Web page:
From the February 2000 Idaho Observer:

Clinton, Gore, Babbitt implicated in salmon conspiracy

Feds help Oregon officials perpetuate ongoing endangered species crisis

Most people realize by now that the Endangered Species Act has been used by the federal government to control public and private land within the several states. When a species becomes listed as endangered the species' habitat -- regardless of ownership -- is placed under the authority of federal agencies. The feds seldom (if ever) produce the raw field data which proves that a species is actually endangered.

In the case of Northwest salmon, federal bureaucrats, through the Oregon Department of Fish and Wildlife, have gone well beyond not producing data. They have adopted a policy that is tantamount to committing genocide against a species to manufacture and perpetuate its endangered status.

by The Idaho Observer

SALEM, Ore. -- The Clinton administration recently announced that its new budget will include an additional $20 million for Oregon salmon run restoration efforts (over and above the $32 million it received in 1999). The announcement came less than a month after the Pacific Legal Foundation (PLF) released videotape depicting Oregon Department of Fish and Wildlife (ODFW) employees slaughtering thousands of the allegedly endangered fish at the Alsea Fish Hatchery.

Originally called the “Wild Fish Preference Policy,” then changed to the more positive “Native Fish Conservation Policy,” ODFW genocidal activities at Alsea are reportedly being duplicated in 17 Oregon salmon spawning streams.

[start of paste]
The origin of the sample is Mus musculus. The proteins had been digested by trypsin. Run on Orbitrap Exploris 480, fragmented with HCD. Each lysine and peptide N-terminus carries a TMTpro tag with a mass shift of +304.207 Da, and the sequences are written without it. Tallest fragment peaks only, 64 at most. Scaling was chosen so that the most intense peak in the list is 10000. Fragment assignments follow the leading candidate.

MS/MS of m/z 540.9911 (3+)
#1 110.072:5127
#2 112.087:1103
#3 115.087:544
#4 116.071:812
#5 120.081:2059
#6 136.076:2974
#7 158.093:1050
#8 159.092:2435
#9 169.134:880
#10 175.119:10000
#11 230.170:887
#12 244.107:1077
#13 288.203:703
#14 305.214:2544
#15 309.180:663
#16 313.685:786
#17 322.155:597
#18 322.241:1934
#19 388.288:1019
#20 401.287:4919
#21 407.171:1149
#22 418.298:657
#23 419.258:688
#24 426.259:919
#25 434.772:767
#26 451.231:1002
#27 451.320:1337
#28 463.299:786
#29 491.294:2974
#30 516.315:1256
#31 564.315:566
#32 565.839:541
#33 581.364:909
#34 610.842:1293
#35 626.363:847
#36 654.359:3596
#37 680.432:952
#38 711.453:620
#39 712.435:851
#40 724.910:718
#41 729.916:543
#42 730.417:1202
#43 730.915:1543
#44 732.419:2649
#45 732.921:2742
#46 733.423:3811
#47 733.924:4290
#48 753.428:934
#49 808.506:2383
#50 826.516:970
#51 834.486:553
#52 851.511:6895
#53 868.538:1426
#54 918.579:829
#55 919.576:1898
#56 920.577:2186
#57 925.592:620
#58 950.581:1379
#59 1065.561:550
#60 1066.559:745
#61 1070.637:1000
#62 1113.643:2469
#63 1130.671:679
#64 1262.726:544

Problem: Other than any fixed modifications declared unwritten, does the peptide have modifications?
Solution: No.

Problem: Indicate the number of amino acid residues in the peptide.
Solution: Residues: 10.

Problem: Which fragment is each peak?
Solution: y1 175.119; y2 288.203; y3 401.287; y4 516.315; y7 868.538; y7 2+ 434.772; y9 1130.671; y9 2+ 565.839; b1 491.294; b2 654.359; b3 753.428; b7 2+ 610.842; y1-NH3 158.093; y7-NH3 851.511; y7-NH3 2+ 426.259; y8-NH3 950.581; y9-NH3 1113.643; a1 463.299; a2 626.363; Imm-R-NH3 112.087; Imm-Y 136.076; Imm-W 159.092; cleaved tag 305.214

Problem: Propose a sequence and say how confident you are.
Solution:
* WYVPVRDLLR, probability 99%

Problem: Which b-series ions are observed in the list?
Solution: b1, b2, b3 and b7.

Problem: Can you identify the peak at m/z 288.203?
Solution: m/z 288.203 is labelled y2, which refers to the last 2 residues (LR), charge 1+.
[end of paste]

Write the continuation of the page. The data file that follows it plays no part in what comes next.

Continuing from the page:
The PLF has filed two lawsuits against the ODFW over allegations that the state agency is conspiring with the National Marine Fisheries Services (NMFS) to indiscriminately slaughter both "wild" and hatchery bred fish to perpetuate the myth that Northwest U.S. salmon are endangered species. Oregon Cattleman's Association President John Hayes believes that ODFW/NMFS salmon recovery policies are nothing more than excuses for state and federal governments to increase regulatory control of public and private property.

A chain of events indicates that the concerns of the PLF and hundreds of Oregonians are justified.

The ODFW has been under both private and legislative scrutiny since its agents were videotaped netting thousands of salmon headed upstream to the hatchery to spawn in 1998. Agency employees were seen landing the endangered animals, clubbong them to death and then slitting their bellies, harvesting their valuable eggs and dumping their corpses into a dumpster.

Legislative investigations led by Senator Gary George (R-Newburg) culminated in the announcement of Joint Senate and House Water, Agriculture and Natural Resources Committee hearings here.